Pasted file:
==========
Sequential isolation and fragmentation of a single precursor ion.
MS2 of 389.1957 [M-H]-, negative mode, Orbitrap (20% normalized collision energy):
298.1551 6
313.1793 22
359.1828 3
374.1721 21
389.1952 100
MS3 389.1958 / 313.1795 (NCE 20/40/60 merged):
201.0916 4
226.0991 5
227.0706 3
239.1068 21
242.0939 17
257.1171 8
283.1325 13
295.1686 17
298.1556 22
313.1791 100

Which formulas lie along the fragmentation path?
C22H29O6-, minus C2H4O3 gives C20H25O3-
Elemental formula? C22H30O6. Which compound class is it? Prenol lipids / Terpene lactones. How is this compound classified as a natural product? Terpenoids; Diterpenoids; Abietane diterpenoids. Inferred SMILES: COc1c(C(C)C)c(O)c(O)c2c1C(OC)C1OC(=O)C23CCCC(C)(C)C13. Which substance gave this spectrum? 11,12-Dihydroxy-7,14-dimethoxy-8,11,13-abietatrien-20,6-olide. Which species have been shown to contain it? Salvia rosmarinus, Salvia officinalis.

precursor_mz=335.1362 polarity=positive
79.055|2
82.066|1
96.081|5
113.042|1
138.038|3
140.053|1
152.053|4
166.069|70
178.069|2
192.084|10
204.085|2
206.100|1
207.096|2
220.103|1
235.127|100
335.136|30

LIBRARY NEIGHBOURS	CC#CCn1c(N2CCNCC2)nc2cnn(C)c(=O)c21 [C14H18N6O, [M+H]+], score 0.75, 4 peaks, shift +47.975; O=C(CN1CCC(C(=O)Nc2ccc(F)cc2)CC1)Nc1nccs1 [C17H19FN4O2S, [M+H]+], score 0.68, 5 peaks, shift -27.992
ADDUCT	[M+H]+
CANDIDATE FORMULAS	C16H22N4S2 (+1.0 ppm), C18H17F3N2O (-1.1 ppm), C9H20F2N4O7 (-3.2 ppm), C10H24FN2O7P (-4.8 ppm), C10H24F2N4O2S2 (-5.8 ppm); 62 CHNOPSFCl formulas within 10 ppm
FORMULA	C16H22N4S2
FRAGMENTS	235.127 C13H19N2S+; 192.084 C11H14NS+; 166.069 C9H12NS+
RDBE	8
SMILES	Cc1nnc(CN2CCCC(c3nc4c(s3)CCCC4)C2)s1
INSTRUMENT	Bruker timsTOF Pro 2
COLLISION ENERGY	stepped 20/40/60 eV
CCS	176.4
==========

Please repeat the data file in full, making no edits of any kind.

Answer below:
Sequential isolation and fragmentation of a single precursor ion.
MS2 of 389.1957 [M-H]-, negative mode, Orbitrap (20% normalized collision energy):
298.1551 6
313.1793 22
359.1828 3
374.1721 21
389.1952 100
MS3 389.1958 / 313.1795 (NCE 20/40/60 merged):
201.0916 4
226.0991 5
227.0706 3
239.1068 21
242.0939 17
257.1171 8
283.1325 13
295.1686 17
298.1556 22
313.1791 100

Which formulas lie along the fragmentation path?
C22H29O6-, minus C2H4O3 gives C20H25O3-
Elemental formula? C22H30O6. Which compound class is it? Prenol lipids / Terpene lactones. How is this compound classified as a natural product? Terpenoids; Diterpenoids; Abietane diterpenoids. Inferred SMILES: COc1c(C(C)C)c(O)c(O)c2c1C(OC)C1OC(=O)C23CCCC(C)(C)C13. Which substance gave this spectrum? 11,12-Dihydroxy-7,14-dimethoxy-8,11,13-abietatrien-20,6-olide. Which species have been shown to contain it? Salvia rosmarinus, Salvia officinalis.

precursor_mz=335.1362 polarity=positive
79.055|2
82.066|1
96.081|5
113.042|1
138.038|3
140.053|1
152.053|4
166.069|70
178.069|2
192.084|10
204.085|2
206.100|1
207.096|2
220.103|1
235.127|100
335.136|30

LIBRARY NEIGHBOURS	CC#CCn1c(N2CCNCC2)nc2cnn(C)c(=O)c21 [C14H18N6O, [M+H]+], score 0.75, 4 peaks, shift +47.975; O=C(CN1CCC(C(=O)Nc2ccc(F)cc2)CC1)Nc1nccs1 [C17H19FN4O2S, [M+H]+], score 0.68, 5 peaks, shift -27.992
ADDUCT	[M+H]+
CANDIDATE FORMULAS	C16H22N4S2 (+1.0 ppm), C18H17F3N2O (-1.1 ppm), C9H20F2N4O7 (-3.2 ppm), C10H24FN2O7P (-4.8 ppm), C10H24F2N4O2S2 (-5.8 ppm); 62 CHNOPSFCl formulas within 10 ppm
FORMULA	C16H22N4S2
FRAGMENTS	235.127 C13H19N2S+; 192.084 C11H14NS+; 166.069 C9H12NS+
RDBE	8
SMILES	Cc1nnc(CN2CCCC(c3nc4c(s3)CCCC4)C2)s1
INSTRUMENT	Bruker timsTOF Pro 2
COLLISION ENERGY	stepped 20/40/60 eV
CCS	176.4